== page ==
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I want to buy and use some 54W T5 lamps. I have found some ballasts in a nearby shop. I have the following questions:

  1. One of them advises 1x110W T10/T12 or 1X85W T12. Can I use it on two 54W T5 lamps? In general, can we use ballasts for T12 - for example - on T5's - considering the wattage matches?

  2. Some of them are advised for T5/T8 lamps, others are for TL5 lamps. Is there any difference?

  3. Suppose I have a 54W lamp, can I use - for example - two ballasts of 30W and 24W? That is: Can we combine lower wattage ballasts in some way such that it could power a higher wattage lamp?

  4. Some of them are even advised only as 1x54W, without the Tn indicator. Can I use them on T5's?

  5. Can I use ballasts of one manufacturer with lamps from another manufacturer?

  6. There was a very cheap ballast for two 54W T5s and one (more expensive) for just one T5. Is it possible that this single lamp ballast will result in more light output?

If it is helpful, below there is a photo of the ballasts I found more promising for my purpose. Perhaps these questions are extremely common, but the seller didn't look to know about it and when I Googled a bit, there was a lot of doubt.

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    Hello, and welcome to Home Improvement. We really only can answer one question at a time here; please choose one. That said, I'm guessing it's going to be a lot of work/research to properly (and safely) set up so many different circuits. – Daniel Griscom Feb 1 at 11:20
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    I didn't get the impression that the OP was going to install many different circuits, but that he was considering different ballasts for one or two or a few circuits. – Jim Stewart Feb 1 at 14:04
  • Hello Billy. Can you tell us the type of fixture you intend to use with the T5 lamps? – Jerry_Contrary Feb 1 at 15:00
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In lighting, The letter "T" represents the shape of the bulb, which is tubular. The number represents the diameter of the bulb in eighths of an inch. I/E: A T5 is a tubular bulb that is 5/8" diameter. Lengths of these different bulbs (T5, T6, T8, T9, T10, T12) can vary because the wider the bulb, the longer the bulb can be manufactured. There are also some "D" and "U" shaped bulbs. This is why different fixtures require certain bulb types.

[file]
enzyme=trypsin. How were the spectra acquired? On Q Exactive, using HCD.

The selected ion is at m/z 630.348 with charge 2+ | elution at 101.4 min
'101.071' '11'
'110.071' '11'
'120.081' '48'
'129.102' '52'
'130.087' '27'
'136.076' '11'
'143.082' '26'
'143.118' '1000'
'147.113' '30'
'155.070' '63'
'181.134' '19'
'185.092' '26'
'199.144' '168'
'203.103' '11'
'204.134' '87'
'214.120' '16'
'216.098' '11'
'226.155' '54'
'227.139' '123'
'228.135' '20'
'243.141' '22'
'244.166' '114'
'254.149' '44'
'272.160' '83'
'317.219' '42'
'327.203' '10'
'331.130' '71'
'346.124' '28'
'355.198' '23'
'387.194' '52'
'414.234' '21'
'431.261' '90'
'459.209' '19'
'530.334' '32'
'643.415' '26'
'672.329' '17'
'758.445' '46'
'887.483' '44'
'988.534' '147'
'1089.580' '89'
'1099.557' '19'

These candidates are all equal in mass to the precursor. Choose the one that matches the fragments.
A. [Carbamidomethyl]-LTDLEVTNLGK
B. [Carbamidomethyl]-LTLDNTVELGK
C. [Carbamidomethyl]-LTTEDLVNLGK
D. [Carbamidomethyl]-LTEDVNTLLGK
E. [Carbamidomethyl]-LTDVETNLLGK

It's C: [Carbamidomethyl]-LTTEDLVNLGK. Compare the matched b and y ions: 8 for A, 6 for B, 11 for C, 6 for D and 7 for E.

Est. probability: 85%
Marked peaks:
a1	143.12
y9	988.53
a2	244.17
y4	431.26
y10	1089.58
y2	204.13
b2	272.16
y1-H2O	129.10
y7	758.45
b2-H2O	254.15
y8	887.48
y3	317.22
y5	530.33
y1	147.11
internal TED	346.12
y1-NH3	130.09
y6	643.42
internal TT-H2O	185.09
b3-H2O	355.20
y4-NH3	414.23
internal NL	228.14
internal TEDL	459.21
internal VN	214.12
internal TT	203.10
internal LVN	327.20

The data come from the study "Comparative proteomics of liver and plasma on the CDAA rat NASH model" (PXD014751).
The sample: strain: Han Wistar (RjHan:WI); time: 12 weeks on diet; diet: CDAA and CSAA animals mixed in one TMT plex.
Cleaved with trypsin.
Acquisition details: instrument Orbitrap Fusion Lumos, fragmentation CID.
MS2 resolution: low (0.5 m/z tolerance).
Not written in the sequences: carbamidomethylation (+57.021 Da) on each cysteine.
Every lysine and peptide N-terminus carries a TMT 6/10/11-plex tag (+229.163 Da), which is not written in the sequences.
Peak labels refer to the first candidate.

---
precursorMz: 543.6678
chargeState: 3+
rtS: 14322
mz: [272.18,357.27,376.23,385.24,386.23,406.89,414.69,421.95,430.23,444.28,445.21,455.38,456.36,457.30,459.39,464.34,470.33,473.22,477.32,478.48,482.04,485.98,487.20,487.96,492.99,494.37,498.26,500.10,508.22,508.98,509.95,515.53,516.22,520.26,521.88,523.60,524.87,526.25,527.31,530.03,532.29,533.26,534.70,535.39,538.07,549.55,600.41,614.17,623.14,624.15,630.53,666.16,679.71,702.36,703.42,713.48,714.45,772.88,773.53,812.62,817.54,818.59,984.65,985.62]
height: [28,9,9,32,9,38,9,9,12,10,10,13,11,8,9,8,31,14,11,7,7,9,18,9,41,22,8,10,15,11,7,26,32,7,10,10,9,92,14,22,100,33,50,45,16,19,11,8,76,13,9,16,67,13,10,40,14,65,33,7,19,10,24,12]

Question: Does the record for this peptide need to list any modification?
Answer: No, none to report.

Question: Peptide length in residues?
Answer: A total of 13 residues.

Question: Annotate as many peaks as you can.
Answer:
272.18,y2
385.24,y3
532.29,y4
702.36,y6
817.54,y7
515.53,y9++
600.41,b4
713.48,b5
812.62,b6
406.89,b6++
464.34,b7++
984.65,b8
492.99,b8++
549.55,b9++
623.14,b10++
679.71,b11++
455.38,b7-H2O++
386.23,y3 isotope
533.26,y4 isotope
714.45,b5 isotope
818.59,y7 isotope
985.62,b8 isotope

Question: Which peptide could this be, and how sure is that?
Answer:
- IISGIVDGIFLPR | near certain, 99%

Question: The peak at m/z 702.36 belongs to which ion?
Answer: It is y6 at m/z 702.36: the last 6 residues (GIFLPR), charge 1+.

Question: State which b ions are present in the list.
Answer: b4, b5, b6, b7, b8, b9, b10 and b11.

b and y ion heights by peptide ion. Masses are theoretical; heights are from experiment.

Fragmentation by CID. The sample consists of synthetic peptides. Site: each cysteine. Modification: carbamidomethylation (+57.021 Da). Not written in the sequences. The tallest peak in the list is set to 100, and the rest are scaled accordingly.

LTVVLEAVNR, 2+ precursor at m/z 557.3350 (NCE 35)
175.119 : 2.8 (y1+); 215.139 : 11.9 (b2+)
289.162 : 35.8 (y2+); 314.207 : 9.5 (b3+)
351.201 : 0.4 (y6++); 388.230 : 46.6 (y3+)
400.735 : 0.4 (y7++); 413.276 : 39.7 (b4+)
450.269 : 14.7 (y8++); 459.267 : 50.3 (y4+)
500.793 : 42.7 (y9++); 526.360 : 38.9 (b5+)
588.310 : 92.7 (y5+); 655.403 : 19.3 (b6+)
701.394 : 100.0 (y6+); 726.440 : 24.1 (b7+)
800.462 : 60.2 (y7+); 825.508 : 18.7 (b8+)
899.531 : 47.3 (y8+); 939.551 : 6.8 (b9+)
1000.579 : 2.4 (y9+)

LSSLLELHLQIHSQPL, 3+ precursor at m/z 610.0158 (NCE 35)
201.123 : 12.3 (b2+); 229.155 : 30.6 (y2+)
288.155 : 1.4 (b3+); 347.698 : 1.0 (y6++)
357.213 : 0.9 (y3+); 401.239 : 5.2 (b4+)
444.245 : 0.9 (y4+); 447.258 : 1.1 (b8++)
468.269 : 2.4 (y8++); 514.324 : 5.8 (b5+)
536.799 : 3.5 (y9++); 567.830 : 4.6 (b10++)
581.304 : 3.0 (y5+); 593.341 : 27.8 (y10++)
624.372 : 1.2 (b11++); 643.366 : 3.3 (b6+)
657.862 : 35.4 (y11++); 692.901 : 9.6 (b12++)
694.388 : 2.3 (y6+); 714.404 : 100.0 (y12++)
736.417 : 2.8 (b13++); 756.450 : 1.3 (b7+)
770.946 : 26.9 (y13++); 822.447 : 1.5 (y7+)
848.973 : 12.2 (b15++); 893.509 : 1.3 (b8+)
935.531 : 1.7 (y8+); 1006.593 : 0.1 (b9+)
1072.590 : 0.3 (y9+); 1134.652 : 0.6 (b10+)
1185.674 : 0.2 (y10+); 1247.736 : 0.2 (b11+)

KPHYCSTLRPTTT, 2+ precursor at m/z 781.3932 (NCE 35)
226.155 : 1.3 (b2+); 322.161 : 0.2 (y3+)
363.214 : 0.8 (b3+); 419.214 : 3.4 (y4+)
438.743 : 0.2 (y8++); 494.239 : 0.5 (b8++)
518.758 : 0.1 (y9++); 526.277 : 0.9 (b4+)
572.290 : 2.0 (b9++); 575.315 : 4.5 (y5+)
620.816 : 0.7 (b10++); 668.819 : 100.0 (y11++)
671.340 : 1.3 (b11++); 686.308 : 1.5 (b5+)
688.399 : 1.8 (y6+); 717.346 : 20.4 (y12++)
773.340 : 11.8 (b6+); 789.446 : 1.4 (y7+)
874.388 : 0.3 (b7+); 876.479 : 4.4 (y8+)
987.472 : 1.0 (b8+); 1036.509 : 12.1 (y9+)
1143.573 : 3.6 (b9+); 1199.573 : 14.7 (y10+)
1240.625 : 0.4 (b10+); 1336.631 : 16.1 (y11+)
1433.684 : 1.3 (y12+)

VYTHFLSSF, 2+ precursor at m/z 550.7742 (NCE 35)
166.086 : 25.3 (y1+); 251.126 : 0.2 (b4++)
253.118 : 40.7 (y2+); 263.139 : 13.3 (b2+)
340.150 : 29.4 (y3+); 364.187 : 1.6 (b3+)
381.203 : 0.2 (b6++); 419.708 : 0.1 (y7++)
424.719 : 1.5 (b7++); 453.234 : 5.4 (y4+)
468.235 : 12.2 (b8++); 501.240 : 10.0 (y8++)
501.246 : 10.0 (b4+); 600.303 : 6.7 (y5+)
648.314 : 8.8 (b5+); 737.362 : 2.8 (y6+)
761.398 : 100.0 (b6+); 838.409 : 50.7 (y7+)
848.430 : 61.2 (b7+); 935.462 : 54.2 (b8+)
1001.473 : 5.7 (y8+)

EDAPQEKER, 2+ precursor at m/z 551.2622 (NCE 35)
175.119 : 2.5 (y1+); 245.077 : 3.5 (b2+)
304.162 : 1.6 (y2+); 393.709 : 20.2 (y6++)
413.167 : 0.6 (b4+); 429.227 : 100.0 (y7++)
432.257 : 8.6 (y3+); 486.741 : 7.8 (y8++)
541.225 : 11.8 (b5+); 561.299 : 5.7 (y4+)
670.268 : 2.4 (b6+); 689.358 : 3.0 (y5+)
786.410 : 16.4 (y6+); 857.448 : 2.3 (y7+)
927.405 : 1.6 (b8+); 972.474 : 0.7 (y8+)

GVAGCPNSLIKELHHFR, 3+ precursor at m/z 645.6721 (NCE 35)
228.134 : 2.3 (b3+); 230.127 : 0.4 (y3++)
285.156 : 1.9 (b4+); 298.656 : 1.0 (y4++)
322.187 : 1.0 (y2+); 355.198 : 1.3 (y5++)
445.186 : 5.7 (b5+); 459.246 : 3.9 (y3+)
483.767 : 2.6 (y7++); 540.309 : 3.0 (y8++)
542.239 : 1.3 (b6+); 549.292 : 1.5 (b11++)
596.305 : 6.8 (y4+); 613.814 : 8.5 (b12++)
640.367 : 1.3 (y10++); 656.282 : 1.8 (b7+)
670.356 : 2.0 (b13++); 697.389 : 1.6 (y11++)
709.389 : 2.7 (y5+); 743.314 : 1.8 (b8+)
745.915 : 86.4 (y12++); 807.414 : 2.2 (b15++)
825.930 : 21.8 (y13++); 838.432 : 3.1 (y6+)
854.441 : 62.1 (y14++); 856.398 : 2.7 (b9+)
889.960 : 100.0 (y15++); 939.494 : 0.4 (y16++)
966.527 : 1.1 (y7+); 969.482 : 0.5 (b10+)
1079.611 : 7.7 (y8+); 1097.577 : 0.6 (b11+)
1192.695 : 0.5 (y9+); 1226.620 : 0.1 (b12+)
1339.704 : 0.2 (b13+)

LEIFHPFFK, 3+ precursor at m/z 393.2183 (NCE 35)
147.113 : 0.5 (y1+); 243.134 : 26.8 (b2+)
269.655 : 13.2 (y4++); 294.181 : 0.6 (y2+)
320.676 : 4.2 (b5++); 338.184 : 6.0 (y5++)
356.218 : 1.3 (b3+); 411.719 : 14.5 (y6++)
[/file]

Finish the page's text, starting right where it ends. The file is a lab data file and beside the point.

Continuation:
Fluorescent tube bulbs have low pressure gas in them (argon) that require ballasts. When power is introduced, the bulb warms up the gas. The ballast then kicks up the voltage in order for the light to start burning brightly. Old fixtures required a ballast and a separate starter to get the bulb brighter, but newer ballasts have the starter built in. Once the bulb is fully lit, the newer ballasts will reduce the line voltage to a normal operating level.

Fluorescent tube fixtures usually require a specific ballast and tube type. Some fixtures can be upgraded to use a different bulb type but the ballast and the sockets would have to be changed. I have mixed different brands of ballasts with different fixture brands. Bulbs can be any brand as long as the voltage and wattage fall within the parameters the fixture calls for. If you want to save energy and modernize your fixture you can eliminate the need for a ballast by switching to LED lights and bypass the ballast.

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If it's not on the label, that ballast doesn't support it!

Your tube is an F54T5/HO. This is one of the most popular types of tube. It means

  • 54 nominal watts
  • T5 tube type (5/8 inch diameter)
  • HO is High Output
  • length is implied, you just have to know it's 1163 mm.

Ballasts support only certain specific tubes, in specific quantities. The popular ones are listed on the label, which will include yours, since your tube is very popular. The ballast's data sheet (hopefully found on the web) will list every tube the ballast can possibly support.

Pay attention to the number of tubes. If it says 2 tubes, it probably won't support 1 tube. Some say "1-2 tubes", those will. Even with popular sizes, sometimes you have to go get the data sheet to see if a 2-tube ballast will support 1 tube. Assume they will not.


  1. Can I use T12 ballasts? Nope!
  2. Can I use T8/TL5 ballasts? Nope!
  3. Can I take two inappropriate ballasts and wack-a-dack them together? One guess
  4. What about ballasts whose label isn't very clear? Maybe, but google the data sheet
  5. Can I use one manufacturer's tube with another's ballast? Yes, no problem
  6. Does price correspond to light output? Nope.

First, at a junk shop, price means absolutely nothing. Every day, the guy wakes up, has breakfast and prices 1000 used items in 100 crafts, none of which he knows well enough to even know what the thing is really. Has no consistency. The same thing will get 3 diffeent prices on 3 different days.

Now, when you are dealing with authorized dealers who have actual price books, the ruling factor on price is competitive/mass production. Oddball size ballasts are higher price because they're oddball, and must split design costs across fewer units sold. Popular ballasts sell plenty, and prices are pushed downward by competition.

Light output is actually decided by a number on the ballast called ballast factor. That will be on the data sheet, and sometimes on the label. Ballast factor is used to make fine tuning in light levels. Say you want to reduce light 20%, and you had 1.05 BF ballasts, youwould change to 0.85 BF ballasts.

Ballast factor is not to be confused with power factor.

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